Skills Shortages Within the Fire and Security Industry

Apr 8, 2021

For the past few years, the growing skills shortage within the security and fire sector has received much attention. With many experienced engineers taking their retirement or transferring industries, employers have struggled to find suitable replacements. There are not enough young engineers entering the industry, which has resulted in a fight over talented young engineers and increasing wages. 

Over recent years, salaries have been slowly increasing, with many engineers opting to switch companies for a salary boost. Sadly, this is beginning to change the skills and salary correlation within the sector, as the average salary is constantly being pushed higher. While this is great news for engineers, for employers it’s a much bigger challenge. It puts pressure on them to create loyalty to their company and makes them question hiring apprentices.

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The solution to reducing the skills gap in the industry is hiring more entrants within the sector, but this is not as easy as it may seem. Qualifications in the fire and security field which meet employers needs and are recognised across the sector would be one step to guaranteeing the skillset of those in the industry. This would also make the industry far more appealing to those considering entering it, as they’ll see the path they can follow throughout their training and career. 

It’s possible currently to become a commissioning engineer without a formal qualification to show your skill level, and there’s no legal requirement to obtain qualifications to show your standards. Because of this lack of qualifications, many school-leavers don’t even know the industry exists or the potential career options available to them. School and college leavers generally look for a progressive career route to follow, which the fire and security industry doesn’t offer currently. 

The next issue the industry faces is the confusion over whether engineers should be fire or security engineers, or a combination of both. Employers like to hire multi-discipline engineers, as it reduces the number and cost of employees. However, this issue comes with its own risks, as there’s no guarantee that life safety and security systems are installed and maintained to certain standards. A multi-disciplined engineer has to keep up with so many systems and constantly increase their knowledge, which is almost impossible to do with a heavy workload. Still, this is critical for companies to ensure legal requirements are met.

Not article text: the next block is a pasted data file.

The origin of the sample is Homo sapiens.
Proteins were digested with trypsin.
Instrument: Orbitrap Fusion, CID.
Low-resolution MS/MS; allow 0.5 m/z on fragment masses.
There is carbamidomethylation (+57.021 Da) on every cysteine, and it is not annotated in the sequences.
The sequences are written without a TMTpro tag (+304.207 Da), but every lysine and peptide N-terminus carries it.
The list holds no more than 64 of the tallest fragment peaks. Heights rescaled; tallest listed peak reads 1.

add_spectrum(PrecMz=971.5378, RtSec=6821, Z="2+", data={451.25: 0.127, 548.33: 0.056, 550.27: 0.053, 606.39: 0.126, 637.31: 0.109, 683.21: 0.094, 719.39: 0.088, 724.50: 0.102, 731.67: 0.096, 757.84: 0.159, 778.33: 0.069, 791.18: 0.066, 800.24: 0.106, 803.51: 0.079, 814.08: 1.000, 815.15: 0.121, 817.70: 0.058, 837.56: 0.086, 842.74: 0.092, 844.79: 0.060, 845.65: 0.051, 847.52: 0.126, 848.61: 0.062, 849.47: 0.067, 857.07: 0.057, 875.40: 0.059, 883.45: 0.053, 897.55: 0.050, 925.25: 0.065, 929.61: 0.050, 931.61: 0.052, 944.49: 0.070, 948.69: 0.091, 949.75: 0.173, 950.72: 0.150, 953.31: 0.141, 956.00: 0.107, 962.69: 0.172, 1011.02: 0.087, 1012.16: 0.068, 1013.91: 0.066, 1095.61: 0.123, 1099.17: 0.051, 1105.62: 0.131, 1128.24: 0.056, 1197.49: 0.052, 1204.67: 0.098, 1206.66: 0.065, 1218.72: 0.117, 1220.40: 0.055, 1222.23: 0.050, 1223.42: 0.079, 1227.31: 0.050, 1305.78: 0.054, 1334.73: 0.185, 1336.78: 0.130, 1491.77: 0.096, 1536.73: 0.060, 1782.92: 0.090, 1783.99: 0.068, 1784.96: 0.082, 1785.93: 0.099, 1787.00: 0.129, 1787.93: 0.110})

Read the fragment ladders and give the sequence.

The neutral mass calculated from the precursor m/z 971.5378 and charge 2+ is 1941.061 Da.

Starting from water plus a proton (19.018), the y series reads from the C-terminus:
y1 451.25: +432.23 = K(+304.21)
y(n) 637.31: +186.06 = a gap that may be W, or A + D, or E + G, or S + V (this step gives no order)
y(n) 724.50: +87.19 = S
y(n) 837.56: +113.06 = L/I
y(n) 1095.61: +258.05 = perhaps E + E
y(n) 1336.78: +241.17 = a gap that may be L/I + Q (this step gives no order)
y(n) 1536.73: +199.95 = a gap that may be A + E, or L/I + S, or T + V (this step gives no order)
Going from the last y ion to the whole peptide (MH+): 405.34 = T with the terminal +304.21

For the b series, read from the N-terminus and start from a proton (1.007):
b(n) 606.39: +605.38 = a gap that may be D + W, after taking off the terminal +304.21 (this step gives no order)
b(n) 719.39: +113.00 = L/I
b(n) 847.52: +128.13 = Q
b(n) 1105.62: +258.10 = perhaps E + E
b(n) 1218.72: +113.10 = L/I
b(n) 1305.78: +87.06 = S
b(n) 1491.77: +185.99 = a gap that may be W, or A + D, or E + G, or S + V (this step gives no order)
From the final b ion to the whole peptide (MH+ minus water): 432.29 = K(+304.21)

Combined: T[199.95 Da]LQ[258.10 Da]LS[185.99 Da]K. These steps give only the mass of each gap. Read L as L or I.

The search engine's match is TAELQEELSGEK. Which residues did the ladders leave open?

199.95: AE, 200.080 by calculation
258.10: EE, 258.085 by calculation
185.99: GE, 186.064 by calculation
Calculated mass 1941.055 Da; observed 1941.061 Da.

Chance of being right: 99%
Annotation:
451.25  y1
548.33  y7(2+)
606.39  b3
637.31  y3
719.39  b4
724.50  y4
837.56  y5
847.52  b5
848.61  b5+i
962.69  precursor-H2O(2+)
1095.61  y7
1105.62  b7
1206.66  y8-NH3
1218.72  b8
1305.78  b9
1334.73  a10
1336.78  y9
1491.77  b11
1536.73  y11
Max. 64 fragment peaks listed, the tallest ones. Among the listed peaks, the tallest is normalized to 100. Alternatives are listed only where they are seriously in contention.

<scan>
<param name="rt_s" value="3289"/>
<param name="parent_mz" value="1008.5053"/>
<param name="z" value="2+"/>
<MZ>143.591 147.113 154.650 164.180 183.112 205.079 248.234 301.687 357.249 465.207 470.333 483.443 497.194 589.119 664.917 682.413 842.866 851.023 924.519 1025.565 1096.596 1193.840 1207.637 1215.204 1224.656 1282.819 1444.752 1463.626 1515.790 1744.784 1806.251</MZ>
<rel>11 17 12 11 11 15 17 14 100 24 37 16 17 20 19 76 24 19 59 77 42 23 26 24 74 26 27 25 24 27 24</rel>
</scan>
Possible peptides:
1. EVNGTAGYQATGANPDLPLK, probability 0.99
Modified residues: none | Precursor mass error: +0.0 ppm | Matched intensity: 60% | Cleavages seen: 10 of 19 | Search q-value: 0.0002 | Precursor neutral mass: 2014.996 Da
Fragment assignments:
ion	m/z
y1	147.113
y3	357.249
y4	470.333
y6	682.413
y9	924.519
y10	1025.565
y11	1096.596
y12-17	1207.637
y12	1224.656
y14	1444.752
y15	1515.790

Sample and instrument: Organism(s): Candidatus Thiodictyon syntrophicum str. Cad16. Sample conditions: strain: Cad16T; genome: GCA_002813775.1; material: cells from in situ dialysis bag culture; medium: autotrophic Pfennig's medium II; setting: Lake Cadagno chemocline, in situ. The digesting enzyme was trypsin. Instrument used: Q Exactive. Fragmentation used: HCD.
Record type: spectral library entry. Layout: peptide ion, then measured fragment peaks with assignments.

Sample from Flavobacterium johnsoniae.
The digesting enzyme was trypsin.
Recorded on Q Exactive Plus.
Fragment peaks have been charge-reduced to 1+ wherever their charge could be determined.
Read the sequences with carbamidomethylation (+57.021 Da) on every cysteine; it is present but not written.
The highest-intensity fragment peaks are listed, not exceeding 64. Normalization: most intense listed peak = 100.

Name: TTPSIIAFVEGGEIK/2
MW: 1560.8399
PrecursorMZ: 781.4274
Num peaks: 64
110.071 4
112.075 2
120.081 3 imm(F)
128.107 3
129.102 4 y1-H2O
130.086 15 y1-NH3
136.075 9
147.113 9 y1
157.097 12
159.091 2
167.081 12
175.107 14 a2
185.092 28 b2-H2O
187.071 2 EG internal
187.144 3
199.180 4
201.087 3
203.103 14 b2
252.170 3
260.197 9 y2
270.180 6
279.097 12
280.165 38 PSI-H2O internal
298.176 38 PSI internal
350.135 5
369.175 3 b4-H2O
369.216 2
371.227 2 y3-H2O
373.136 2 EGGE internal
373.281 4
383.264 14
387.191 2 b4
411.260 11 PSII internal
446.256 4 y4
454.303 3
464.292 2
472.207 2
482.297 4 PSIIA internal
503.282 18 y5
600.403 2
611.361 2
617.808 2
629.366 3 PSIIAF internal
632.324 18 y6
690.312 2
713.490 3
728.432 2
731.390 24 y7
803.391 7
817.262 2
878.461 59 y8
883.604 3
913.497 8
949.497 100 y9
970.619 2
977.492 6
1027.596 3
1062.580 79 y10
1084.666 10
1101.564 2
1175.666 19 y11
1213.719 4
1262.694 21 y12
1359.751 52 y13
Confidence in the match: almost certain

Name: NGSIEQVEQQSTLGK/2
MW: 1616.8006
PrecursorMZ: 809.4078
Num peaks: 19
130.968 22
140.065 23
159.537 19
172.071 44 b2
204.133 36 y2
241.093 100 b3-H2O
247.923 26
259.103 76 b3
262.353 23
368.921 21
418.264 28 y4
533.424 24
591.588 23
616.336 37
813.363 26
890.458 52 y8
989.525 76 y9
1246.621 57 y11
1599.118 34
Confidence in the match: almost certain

When working with life safety systems, this is very dangerous for companies to deal with. Many fire alarm systems fail due to a lack of maintenance or poor installation, which is risking human life and the safety of buildings. The reduction in the number of engineers in the sector has forced employers to train their engineers in multiple disciplines. However, when engineers can specialise in security or fire, you will provide higher customer service levels and increase expertise as they can excel in one area. When employees are thinly spread, it’s detrimental to both them and their employer. This issue can only be resolved by allowing entrants to gain specialist knowledge and skills and encouraging this during their training. 

With an estimated shortage of 30,000 engineers in the industry, it’s more important than ever before to attract new individuals to the sector. If these issues aren’t resolved soon, the skills gap will only increase and create more risks for premises and employers around the country. 

Contact Secure and Recruit today for assistance with hiring in the fire and security industry. We can discuss your business needs and requirements and share with you the benefits of working with an agency. We specialise in hiring within the fire and security industry and can work with you to overcome the issues discussed here today.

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Reference video: IFSEC Global